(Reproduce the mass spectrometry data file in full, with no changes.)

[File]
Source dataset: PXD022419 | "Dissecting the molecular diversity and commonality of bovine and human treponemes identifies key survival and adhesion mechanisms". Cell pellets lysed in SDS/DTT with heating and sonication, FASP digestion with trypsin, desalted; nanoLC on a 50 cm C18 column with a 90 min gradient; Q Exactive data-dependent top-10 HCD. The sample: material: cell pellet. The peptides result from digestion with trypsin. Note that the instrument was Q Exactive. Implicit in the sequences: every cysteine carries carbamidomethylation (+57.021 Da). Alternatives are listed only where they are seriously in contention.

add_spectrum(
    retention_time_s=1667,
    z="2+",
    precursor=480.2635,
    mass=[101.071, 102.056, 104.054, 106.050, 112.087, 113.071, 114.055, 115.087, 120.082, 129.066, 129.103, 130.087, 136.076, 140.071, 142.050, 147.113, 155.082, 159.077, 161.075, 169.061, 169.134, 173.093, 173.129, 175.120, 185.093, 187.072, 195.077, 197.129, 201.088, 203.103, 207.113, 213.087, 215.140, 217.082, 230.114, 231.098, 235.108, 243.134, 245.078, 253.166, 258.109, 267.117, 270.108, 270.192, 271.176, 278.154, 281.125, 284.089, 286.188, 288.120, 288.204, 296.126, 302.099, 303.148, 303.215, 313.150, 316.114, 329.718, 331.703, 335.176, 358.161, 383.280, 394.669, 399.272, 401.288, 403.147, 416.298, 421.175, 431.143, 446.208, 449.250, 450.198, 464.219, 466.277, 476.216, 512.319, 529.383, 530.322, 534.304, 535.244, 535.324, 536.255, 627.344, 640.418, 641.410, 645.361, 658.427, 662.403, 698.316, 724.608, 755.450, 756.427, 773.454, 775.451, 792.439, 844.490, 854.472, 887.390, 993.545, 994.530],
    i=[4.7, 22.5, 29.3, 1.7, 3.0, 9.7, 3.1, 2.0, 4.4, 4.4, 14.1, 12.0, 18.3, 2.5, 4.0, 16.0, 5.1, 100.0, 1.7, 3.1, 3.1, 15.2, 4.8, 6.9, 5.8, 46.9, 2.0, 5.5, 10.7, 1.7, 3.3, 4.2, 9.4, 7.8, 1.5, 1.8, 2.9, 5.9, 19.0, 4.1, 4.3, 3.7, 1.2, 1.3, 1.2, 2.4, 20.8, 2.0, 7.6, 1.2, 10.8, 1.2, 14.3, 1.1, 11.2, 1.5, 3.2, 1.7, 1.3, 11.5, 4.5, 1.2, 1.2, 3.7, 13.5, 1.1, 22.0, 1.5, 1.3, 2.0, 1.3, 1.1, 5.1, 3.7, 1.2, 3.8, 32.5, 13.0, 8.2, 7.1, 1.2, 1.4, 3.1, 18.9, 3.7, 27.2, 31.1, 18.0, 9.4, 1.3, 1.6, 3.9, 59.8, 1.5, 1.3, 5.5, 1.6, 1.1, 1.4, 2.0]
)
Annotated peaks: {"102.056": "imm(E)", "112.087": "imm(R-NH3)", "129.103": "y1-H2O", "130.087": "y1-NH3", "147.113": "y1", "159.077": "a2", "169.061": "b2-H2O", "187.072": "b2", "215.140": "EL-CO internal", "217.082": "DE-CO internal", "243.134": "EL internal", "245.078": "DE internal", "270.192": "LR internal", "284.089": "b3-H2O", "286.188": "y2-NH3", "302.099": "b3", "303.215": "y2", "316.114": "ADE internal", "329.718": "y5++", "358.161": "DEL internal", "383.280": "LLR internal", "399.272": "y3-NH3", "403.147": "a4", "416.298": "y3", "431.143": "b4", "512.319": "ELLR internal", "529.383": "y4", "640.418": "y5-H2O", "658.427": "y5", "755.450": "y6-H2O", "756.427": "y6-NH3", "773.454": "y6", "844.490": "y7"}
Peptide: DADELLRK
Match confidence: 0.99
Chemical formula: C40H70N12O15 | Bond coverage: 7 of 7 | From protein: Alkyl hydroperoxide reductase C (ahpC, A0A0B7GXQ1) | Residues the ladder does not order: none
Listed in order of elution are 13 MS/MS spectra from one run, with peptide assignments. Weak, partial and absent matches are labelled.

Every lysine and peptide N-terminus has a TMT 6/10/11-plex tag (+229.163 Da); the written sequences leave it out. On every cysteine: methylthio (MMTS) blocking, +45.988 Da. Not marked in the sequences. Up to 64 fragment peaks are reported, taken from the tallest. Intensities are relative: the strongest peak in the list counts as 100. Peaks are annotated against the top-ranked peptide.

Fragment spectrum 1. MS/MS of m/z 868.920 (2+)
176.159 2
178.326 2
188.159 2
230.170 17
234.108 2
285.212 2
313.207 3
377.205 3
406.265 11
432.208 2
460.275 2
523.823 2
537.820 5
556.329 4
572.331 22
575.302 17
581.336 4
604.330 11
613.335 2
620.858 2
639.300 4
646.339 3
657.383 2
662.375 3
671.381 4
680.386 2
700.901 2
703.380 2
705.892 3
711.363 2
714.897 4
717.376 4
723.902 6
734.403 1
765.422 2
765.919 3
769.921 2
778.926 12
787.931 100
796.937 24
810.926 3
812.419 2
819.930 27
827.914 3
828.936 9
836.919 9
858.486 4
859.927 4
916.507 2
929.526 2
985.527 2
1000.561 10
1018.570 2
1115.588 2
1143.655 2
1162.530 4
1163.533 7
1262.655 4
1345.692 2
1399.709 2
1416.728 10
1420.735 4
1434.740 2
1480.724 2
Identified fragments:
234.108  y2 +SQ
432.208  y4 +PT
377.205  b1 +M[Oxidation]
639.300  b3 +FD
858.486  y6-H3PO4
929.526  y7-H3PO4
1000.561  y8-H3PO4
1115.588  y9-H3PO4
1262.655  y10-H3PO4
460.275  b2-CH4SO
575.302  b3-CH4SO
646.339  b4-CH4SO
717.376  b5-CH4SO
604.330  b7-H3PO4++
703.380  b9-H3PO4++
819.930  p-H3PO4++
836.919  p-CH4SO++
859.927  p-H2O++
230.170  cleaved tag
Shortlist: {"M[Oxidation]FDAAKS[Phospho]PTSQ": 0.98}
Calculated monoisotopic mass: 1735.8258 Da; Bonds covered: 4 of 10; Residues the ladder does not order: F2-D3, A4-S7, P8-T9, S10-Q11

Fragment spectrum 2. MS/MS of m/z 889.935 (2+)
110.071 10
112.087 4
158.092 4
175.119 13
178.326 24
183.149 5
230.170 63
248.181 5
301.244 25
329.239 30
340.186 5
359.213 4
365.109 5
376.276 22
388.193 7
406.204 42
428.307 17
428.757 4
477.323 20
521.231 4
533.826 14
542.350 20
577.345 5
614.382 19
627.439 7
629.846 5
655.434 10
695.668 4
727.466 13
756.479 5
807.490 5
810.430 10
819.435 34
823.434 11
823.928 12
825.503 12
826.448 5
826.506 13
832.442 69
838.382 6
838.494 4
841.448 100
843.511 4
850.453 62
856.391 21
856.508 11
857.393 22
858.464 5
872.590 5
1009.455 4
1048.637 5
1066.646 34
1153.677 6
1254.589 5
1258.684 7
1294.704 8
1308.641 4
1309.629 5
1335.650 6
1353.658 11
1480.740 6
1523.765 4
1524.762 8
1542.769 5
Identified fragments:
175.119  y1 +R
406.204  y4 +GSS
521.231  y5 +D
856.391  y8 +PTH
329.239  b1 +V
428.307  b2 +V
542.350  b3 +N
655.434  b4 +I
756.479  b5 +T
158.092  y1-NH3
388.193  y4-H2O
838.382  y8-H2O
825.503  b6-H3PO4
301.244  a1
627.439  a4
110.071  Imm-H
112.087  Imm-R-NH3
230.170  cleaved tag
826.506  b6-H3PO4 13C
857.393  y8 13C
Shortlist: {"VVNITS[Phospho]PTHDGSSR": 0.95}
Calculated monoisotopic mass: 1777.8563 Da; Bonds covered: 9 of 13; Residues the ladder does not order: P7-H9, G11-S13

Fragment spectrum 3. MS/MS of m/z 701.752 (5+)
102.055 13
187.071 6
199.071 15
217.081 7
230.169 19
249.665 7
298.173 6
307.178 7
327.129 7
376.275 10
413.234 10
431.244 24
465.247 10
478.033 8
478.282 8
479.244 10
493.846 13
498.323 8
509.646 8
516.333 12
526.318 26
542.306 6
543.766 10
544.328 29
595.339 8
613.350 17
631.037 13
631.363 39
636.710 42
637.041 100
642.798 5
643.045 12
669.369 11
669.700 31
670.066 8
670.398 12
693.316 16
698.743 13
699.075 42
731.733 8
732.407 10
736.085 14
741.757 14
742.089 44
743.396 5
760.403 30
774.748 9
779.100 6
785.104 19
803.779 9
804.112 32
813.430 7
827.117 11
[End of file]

Source dataset: PXD022419 | "Dissecting the molecular diversity and commonality of bovine and human treponemes identifies key survival and adhesion mechanisms". Cell pellets lysed in SDS/DTT with heating and sonication, FASP digestion with trypsin, desalted; nanoLC on a 50 cm C18 column with a 90 min gradient; Q Exactive data-dependent top-10 HCD. The sample: material: cell pellet. The peptides result from digestion with trypsin. Note that the instrument was Q Exactive. Implicit in the sequences: every cysteine carries carbamidomethylation (+57.021 Da). Alternatives are listed only where they are seriously in contention.

add_spectrum(
    retention_time_s=1667,
    z="2+",
    precursor=480.2635,
    mass=[101.071, 102.056, 104.054, 106.050, 112.087, 113.071, 114.055, 115.087, 120.082, 129.066, 129.103, 130.087, 136.076, 140.071, 142.050, 147.113, 155.082, 159.077, 161.075, 169.061, 169.134, 173.093, 173.129, 175.120, 185.093, 187.072, 195.077, 197.129, 201.088, 203.103, 207.113, 213.087, 215.140, 217.082, 230.114, 231.098, 235.108, 243.134, 245.078, 253.166, 258.109, 267.117, 270.108, 270.192, 271.176, 278.154, 281.125, 284.089, 286.188, 288.120, 288.204, 296.126, 302.099, 303.148, 303.215, 313.150, 316.114, 329.718, 331.703, 335.176, 358.161, 383.280, 394.669, 399.272, 401.288, 403.147, 416.298, 421.175, 431.143, 446.208, 449.250, 450.198, 464.219, 466.277, 476.216, 512.319, 529.383, 530.322, 534.304, 535.244, 535.324, 536.255, 627.344, 640.418, 641.410, 645.361, 658.427, 662.403, 698.316, 724.608, 755.450, 756.427, 773.454, 775.451, 792.439, 844.490, 854.472, 887.390, 993.545, 994.530],
    i=[4.7, 22.5, 29.3, 1.7, 3.0, 9.7, 3.1, 2.0, 4.4, 4.4, 14.1, 12.0, 18.3, 2.5, 4.0, 16.0, 5.1, 100.0, 1.7, 3.1, 3.1, 15.2, 4.8, 6.9, 5.8, 46.9, 2.0, 5.5, 10.7, 1.7, 3.3, 4.2, 9.4, 7.8, 1.5, 1.8, 2.9, 5.9, 19.0, 4.1, 4.3, 3.7, 1.2, 1.3, 1.2, 2.4, 20.8, 2.0, 7.6, 1.2, 10.8, 1.2, 14.3, 1.1, 11.2, 1.5, 3.2, 1.7, 1.3, 11.5, 4.5, 1.2, 1.2, 3.7, 13.5, 1.1, 22.0, 1.5, 1.3, 2.0, 1.3, 1.1, 5.1, 3.7, 1.2, 3.8, 32.5, 13.0, 8.2, 7.1, 1.2, 1.4, 3.1, 18.9, 3.7, 27.2, 31.1, 18.0, 9.4, 1.3, 1.6, 3.9, 59.8, 1.5, 1.3, 5.5, 1.6, 1.1, 1.4, 2.0]
)
Annotated peaks: {"102.056": "imm(E)", "112.087": "imm(R-NH3)", "129.103": "y1-H2O", "130.087": "y1-NH3", "147.113": "y1", "159.077": "a2", "169.061": "b2-H2O", "187.072": "b2", "215.140": "EL-CO internal", "217.082": "DE-CO internal", "243.134": "EL internal", "245.078": "DE internal", "270.192": "LR internal", "284.089": "b3-H2O", "286.188": "y2-NH3", "302.099": "b3", "303.215": "y2", "316.114": "ADE internal", "329.718": "y5++", "358.161": "DEL internal", "383.280": "LLR internal", "399.272": "y3-NH3", "403.147": "a4", "416.298": "y3", "431.143": "b4", "512.319": "ELLR internal", "529.383": "y4", "640.418": "y5-H2O", "658.427": "y5", "755.450": "y6-H2O", "756.427": "y6-NH3", "773.454": "y6", "844.490": "y7"}
Peptide: DADELLRK
Match confidence: 0.99
Chemical formula: C40H70N12O15 | Bond coverage: 7 of 7 | From protein: Alkyl hydroperoxide reductase C (ahpC, A0A0B7GXQ1) | Residues the ladder does not order: none
Listed in order of elution are 13 MS/MS spectra from one run, with peptide assignments. Weak, partial and absent matches are labelled.

Every lysine and peptide N-terminus has a TMT 6/10/11-plex tag (+229.163 Da); the written sequences leave it out. On every cysteine: methylthio (MMTS) blocking, +45.988 Da. Not marked in the sequences. Up to 64 fragment peaks are reported, taken from the tallest. Intensities are relative: the strongest peak in the list counts as 100. Peaks are annotated against the top-ranked peptide.

Fragment spectrum 1. MS/MS of m/z 868.920 (2+)
176.159 2
178.326 2
188.159 2
230.170 17
234.108 2
285.212 2
313.207 3
377.205 3
406.265 11
432.208 2
460.275 2
523.823 2
537.820 5
556.329 4
572.331 22
575.302 17
581.336 4
604.330 11
613.335 2
620.858 2
639.300 4
646.339 3
657.383 2
662.375 3
671.381 4
680.386 2
700.901 2
703.380 2
705.892 3
711.363 2
714.897 4
717.376 4
723.902 6
734.403 1
765.422 2
765.919 3
769.921 2
778.926 12
787.931 100
796.937 24
810.926 3
812.419 2
819.930 27
827.914 3
828.936 9
836.919 9
858.486 4
859.927 4
916.507 2
929.526 2
985.527 2
1000.561 10
1018.570 2
1115.588 2
1143.655 2
1162.530 4
1163.533 7
1262.655 4
1345.692 2
1399.709 2
1416.728 10
1420.735 4
1434.740 2
1480.724 2
Identified fragments:
234.108  y2 +SQ
432.208  y4 +PT
377.205  b1 +M[Oxidation]
639.300  b3 +FD
858.486  y6-H3PO4
929.526  y7-H3PO4
1000.561  y8-H3PO4
1115.588  y9-H3PO4
1262.655  y10-H3PO4
460.275  b2-CH4SO
575.302  b3-CH4SO
646.339  b4-CH4SO
717.376  b5-CH4SO
604.330  b7-H3PO4++
703.380  b9-H3PO4++
819.930  p-H3PO4++
836.919  p-CH4SO++
859.927  p-H2O++
230.170  cleaved tag
Shortlist: {"M[Oxidation]FDAAKS[Phospho]PTSQ": 0.98}
Calculated monoisotopic mass: 1735.8258 Da; Bonds covered: 4 of 10; Residues the ladder does not order: F2-D3, A4-S7, P8-T9, S10-Q11

Fragment spectrum 2. MS/MS of m/z 889.935 (2+)
110.071 10
112.087 4
158.092 4
175.119 13
178.326 24
183.149 5
230.170 63
248.181 5
301.244 25
329.239 30
340.186 5
359.213 4
365.109 5
376.276 22
388.193 7
406.204 42
428.307 17
428.757 4
477.323 20
521.231 4
533.826 14
542.350 20
577.345 5
614.382 19
627.439 7
629.846 5
655.434 10
695.668 4
727.466 13
756.479 5
807.490 5
810.430 10
819.435 34
823.434 11
823.928 12
825.503 12
826.448 5
826.506 13
832.442 69
838.382 6
838.494 4
841.448 100
843.511 4
850.453 62
856.391 21
856.508 11
857.393 22
858.464 5
872.590 5
1009.455 4
1048.637 5
1066.646 34
1153.677 6
1254.589 5
1258.684 7
1294.704 8
1308.641 4
1309.629 5
1335.650 6
1353.658 11
1480.740 6
1523.765 4
1524.762 8
1542.769 5
Identified fragments:
175.119  y1 +R
406.204  y4 +GSS
521.231  y5 +D
856.391  y8 +PTH
329.239  b1 +V
428.307  b2 +V
542.350  b3 +N
655.434  b4 +I
756.479  b5 +T
158.092  y1-NH3
388.193  y4-H2O
838.382  y8-H2O
825.503  b6-H3PO4
301.244  a1
627.439  a4
110.071  Imm-H
112.087  Imm-R-NH3
230.170  cleaved tag
826.506  b6-H3PO4 13C
857.393  y8 13C
Shortlist: {"VVNITS[Phospho]PTHDGSSR": 0.95}
Calculated monoisotopic mass: 1777.8563 Da; Bonds covered: 9 of 13; Residues the ladder does not order: P7-H9, G11-S13

Fragment spectrum 3. MS/MS of m/z 701.752 (5+)
102.055 13
187.071 6
199.071 15
217.081 7
230.169 19
249.665 7
298.173 6
307.178 7
327.129 7
376.275 10
413.234 10
431.244 24
465.247 10
478.033 8
478.282 8
479.244 10
493.846 13
498.323 8
509.646 8
516.333 12
526.318 26
542.306 6
543.766 10
544.328 29
595.339 8
613.350 17
631.037 13
631.363 39
636.710 42
637.041 100
642.798 5
643.045 12
669.369 11
669.700 31
670.066 8
670.398 12
693.316 16
698.743 13
699.075 42
731.733 8
732.407 10
736.085 14
741.757 14
742.089 44
743.396 5
760.403 30
774.748 9
779.100 6
785.104 19
803.779 9
804.112 32
813.430 7
827.117 11